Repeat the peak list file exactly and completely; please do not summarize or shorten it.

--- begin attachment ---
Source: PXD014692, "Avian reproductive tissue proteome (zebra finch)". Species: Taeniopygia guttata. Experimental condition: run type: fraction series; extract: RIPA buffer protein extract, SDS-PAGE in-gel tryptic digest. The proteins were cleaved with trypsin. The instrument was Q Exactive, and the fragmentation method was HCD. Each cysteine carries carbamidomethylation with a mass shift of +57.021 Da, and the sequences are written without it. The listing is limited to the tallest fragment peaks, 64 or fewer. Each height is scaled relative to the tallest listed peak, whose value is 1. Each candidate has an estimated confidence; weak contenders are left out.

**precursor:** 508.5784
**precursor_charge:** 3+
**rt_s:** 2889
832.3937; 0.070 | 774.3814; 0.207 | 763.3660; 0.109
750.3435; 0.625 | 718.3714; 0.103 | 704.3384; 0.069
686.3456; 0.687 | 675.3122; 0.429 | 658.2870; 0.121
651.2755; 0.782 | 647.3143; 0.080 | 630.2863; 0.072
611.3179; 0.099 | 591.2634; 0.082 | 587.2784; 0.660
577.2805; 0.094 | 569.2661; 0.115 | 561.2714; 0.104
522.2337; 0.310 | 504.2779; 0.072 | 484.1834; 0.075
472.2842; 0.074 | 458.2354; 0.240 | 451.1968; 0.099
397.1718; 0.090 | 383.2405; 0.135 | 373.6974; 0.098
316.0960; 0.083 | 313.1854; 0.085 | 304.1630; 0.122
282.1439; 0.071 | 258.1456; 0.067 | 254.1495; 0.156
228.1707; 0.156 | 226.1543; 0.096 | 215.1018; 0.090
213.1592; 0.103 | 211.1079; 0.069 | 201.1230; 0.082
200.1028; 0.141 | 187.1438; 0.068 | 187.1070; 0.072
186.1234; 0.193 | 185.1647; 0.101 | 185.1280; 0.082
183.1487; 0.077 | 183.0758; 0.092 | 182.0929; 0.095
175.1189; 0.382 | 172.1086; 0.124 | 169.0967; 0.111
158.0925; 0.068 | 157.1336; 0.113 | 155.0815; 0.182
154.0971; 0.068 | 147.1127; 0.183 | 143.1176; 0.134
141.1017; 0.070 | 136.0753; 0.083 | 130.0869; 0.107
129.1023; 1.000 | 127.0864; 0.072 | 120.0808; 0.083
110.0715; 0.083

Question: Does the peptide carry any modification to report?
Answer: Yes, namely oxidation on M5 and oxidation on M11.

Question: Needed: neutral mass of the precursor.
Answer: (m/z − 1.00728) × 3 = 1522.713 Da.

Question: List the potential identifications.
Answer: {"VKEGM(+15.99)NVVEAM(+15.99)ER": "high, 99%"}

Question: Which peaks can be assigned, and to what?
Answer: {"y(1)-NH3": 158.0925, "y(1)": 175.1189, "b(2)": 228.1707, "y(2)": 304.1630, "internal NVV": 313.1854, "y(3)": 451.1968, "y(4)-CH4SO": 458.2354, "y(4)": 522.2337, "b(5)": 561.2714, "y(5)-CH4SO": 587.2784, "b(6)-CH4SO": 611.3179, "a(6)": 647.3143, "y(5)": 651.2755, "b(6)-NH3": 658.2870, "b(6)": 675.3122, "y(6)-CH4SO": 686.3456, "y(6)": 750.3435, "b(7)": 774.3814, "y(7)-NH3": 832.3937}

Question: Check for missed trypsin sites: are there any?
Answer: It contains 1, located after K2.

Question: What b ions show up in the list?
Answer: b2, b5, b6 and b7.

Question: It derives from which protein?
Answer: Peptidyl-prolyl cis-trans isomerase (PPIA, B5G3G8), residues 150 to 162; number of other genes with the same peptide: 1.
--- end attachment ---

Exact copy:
Source: PXD014692, "Avian reproductive tissue proteome (zebra finch)". Species: Taeniopygia guttata. Experimental condition: run type: fraction series; extract: RIPA buffer protein extract, SDS-PAGE in-gel tryptic digest. The proteins were cleaved with trypsin. The instrument was Q Exactive, and the fragmentation method was HCD. Each cysteine carries carbamidomethylation with a mass shift of +57.021 Da, and the sequences are written without it. The listing is limited to the tallest fragment peaks, 64 or fewer. Each height is scaled relative to the tallest listed peak, whose value is 1. Each candidate has an estimated confidence; weak contenders are left out.

**precursor:** 508.5784
**precursor_charge:** 3+
**rt_s:** 2889
832.3937; 0.070 | 774.3814; 0.207 | 763.3660; 0.109
750.3435; 0.625 | 718.3714; 0.103 | 704.3384; 0.069
686.3456; 0.687 | 675.3122; 0.429 | 658.2870; 0.121
651.2755; 0.782 | 647.3143; 0.080 | 630.2863; 0.072
611.3179; 0.099 | 591.2634; 0.082 | 587.2784; 0.660
577.2805; 0.094 | 569.2661; 0.115 | 561.2714; 0.104
522.2337; 0.310 | 504.2779; 0.072 | 484.1834; 0.075
472.2842; 0.074 | 458.2354; 0.240 | 451.1968; 0.099
397.1718; 0.090 | 383.2405; 0.135 | 373.6974; 0.098
316.0960; 0.083 | 313.1854; 0.085 | 304.1630; 0.122
282.1439; 0.071 | 258.1456; 0.067 | 254.1495; 0.156
228.1707; 0.156 | 226.1543; 0.096 | 215.1018; 0.090
213.1592; 0.103 | 211.1079; 0.069 | 201.1230; 0.082
200.1028; 0.141 | 187.1438; 0.068 | 187.1070; 0.072
186.1234; 0.193 | 185.1647; 0.101 | 185.1280; 0.082
183.1487; 0.077 | 183.0758; 0.092 | 182.0929; 0.095
175.1189; 0.382 | 172.1086; 0.124 | 169.0967; 0.111
158.0925; 0.068 | 157.1336; 0.113 | 155.0815; 0.182
154.0971; 0.068 | 147.1127; 0.183 | 143.1176; 0.134
141.1017; 0.070 | 136.0753; 0.083 | 130.0869; 0.107
129.1023; 1.000 | 127.0864; 0.072 | 120.0808; 0.083
110.0715; 0.083

Question: Does the peptide carry any modification to report?
Answer: Yes, namely oxidation on M5 and oxidation on M11.

Question: Needed: neutral mass of the precursor.
Answer: (m/z − 1.00728) × 3 = 1522.713 Da.

Question: List the potential identifications.
Answer: {"VKEGM(+15.99)NVVEAM(+15.99)ER": "high, 99%"}

Question: Which peaks can be assigned, and to what?
Answer: {"y(1)-NH3": 158.0925, "y(1)": 175.1189, "b(2)": 228.1707, "y(2)": 304.1630, "internal NVV": 313.1854, "y(3)": 451.1968, "y(4)-CH4SO": 458.2354, "y(4)": 522.2337, "b(5)": 561.2714, "y(5)-CH4SO": 587.2784, "b(6)-CH4SO": 611.3179, "a(6)": 647.3143, "y(5)": 651.2755, "b(6)-NH3": 658.2870, "b(6)": 675.3122, "y(6)-CH4SO": 686.3456, "y(6)": 750.3435, "b(7)": 774.3814, "y(7)-NH3": 832.3937}

Question: Check for missed trypsin sites: are there any?
Answer: It contains 1, located after K2.

Question: What b ions show up in the list?
Answer: b2, b5, b6 and b7.

Question: It derives from which protein?
Answer: Peptidyl-prolyl cis-trans isomerase (PPIA, B5G3G8), residues 150 to 162; number of other genes with the same peptide: 1.